Momentum is building around hydrogen, with many future socio-economic scenarios placing hydrogen as a mainstream energy source. In this perspective, this special issue aims to report the latest technological advancements in the production, storage and utilisation of blue and green hydrogen able to provide cost-effective CO2 mitigation and low-cost energy generation. The issue will contain a synthesises of the current progress status in technology development (e.g. readiness levels, potential), key techno-economic benefits and challenges (e.g. scalability, costs) as well as present barriers, drivers, opportunities, enablers and pathways for a rapid deployment of these new hydrogen technologies. Original research and review articles are welcome on hydrogen production from i) renewable sources, including water electrolysis (commercial and high-temperature electrolysis), photocatalysis, solar thermal and bioengineered algae; ii) fossil and biomass sources, including gasification, pyrolysis or reforming (conventional and through alternative routes, e.g. solar-powered); iii) inorganic membrane reactors; on conventional and novel hydrogen storage methods, and hydrogen utilisation, including i) fuel cell technology and ii) clean combustion processes employing either pure hydrogen or hydrogen-based fuels (e.g. fossil fuels/hydrogen blends) for power/heat generation in domestic or industrial applications.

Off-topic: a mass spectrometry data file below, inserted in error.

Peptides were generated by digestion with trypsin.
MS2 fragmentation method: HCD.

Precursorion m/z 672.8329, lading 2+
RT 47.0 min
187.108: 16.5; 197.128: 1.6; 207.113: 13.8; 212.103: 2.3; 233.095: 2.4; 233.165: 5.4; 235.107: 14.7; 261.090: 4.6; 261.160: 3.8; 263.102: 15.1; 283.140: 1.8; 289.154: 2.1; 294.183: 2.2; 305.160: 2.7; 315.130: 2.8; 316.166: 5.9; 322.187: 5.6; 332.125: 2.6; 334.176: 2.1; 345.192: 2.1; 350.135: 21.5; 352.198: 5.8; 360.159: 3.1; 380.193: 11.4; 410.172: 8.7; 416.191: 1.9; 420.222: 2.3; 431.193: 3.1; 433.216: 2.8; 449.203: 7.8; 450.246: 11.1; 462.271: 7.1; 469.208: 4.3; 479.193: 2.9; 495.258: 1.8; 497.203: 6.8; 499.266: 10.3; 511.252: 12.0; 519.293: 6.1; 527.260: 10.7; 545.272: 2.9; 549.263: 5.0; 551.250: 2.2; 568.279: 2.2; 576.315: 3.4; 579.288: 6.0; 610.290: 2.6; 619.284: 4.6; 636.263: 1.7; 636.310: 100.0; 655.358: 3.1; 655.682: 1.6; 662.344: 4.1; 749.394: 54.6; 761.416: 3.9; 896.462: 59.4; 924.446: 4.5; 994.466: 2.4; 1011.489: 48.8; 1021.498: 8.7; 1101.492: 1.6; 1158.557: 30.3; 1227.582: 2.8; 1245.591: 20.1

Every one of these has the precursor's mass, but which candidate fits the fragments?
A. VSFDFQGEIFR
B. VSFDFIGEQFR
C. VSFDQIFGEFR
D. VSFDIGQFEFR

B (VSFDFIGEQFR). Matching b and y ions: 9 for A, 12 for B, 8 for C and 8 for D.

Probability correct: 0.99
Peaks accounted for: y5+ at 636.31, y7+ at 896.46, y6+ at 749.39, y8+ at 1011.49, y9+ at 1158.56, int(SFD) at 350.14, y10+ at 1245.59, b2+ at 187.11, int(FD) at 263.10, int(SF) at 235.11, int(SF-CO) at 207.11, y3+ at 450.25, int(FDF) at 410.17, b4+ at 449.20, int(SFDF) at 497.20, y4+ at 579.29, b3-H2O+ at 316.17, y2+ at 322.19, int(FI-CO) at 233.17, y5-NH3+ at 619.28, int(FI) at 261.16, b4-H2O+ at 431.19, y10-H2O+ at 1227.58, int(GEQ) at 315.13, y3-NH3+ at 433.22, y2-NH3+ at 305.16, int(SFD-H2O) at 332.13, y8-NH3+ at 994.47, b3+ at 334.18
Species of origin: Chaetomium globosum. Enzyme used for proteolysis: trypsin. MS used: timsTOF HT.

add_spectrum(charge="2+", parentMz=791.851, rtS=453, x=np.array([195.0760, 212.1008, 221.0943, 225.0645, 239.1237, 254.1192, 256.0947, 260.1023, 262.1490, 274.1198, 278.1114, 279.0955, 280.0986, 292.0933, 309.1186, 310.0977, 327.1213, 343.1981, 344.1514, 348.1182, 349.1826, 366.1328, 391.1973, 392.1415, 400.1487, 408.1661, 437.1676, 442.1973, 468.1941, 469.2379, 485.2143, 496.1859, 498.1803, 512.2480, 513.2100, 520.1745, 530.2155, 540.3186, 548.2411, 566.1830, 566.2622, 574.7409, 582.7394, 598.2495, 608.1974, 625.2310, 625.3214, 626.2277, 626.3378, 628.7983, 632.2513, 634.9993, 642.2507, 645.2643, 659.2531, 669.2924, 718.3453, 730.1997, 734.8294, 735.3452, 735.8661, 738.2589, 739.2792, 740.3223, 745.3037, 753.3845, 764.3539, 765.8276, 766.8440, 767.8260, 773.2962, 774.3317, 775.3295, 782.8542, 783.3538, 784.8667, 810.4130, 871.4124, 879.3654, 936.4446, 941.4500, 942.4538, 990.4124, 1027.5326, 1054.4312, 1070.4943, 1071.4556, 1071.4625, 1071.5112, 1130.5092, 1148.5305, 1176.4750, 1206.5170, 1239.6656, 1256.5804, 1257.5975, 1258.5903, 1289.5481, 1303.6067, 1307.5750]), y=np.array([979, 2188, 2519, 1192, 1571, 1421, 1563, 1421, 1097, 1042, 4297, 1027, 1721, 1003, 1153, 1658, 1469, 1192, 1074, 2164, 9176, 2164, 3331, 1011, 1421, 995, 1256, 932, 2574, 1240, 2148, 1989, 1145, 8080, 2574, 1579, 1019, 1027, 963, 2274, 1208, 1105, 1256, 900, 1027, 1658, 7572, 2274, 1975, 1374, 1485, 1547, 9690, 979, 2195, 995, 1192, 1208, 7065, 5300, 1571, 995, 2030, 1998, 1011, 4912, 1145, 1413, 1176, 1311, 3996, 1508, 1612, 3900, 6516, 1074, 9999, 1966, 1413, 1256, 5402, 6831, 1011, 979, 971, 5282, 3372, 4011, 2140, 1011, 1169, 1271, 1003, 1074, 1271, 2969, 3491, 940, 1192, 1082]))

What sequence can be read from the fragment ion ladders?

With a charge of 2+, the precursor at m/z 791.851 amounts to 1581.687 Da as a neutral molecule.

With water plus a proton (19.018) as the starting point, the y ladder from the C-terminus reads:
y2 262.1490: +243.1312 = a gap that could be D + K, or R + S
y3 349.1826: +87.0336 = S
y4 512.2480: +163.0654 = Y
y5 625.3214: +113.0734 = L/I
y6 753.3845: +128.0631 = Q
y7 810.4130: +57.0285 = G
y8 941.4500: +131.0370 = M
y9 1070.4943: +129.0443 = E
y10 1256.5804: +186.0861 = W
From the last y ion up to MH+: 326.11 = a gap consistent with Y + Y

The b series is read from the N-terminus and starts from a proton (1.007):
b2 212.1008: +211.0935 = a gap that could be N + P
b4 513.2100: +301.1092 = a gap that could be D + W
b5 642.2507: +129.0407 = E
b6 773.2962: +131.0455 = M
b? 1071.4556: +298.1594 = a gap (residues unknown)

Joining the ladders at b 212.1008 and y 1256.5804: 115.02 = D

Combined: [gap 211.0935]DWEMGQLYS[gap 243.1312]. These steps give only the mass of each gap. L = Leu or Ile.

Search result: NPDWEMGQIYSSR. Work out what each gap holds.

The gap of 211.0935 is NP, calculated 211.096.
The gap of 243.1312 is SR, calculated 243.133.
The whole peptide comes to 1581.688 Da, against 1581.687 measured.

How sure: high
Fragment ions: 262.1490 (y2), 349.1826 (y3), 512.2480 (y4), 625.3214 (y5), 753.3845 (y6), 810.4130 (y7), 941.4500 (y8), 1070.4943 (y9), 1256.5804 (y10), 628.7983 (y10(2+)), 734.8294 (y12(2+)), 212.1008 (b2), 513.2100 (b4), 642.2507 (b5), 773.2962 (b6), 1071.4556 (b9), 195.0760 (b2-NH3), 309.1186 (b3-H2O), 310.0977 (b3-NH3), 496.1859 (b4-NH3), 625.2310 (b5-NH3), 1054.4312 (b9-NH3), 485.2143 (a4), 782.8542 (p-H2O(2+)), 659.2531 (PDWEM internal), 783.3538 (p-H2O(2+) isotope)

Manuscripts should be submitted online at http://www.lidsen.com/account-login by registering and logging in to this website. Once you are registered, click here to go to the submission form. Manuscripts can be submitted until the deadline. Papers will be published continuously (as soon as accepted) and will be listed together on the special issue website. Research articles, review articles as well as communications are invited. For planned papers, a title and short abstract (about 100 words) can be sent to the Editorial Office for announcement on this website. Submitted manuscripts should not have been published previously, nor be under consideration for publication elsewhere (except conference proceedings papers). All manuscripts are refereed through a peer-review process. Guidelines for authors and other relevant information for submission of manuscripts are available on the Instructions for Authors page. Journal of Energy and Power Technology is an international peer-reviewed Open Access monthly journal published by LIDSEN. Please visit the Instructions for Authors page before submitting a manuscript.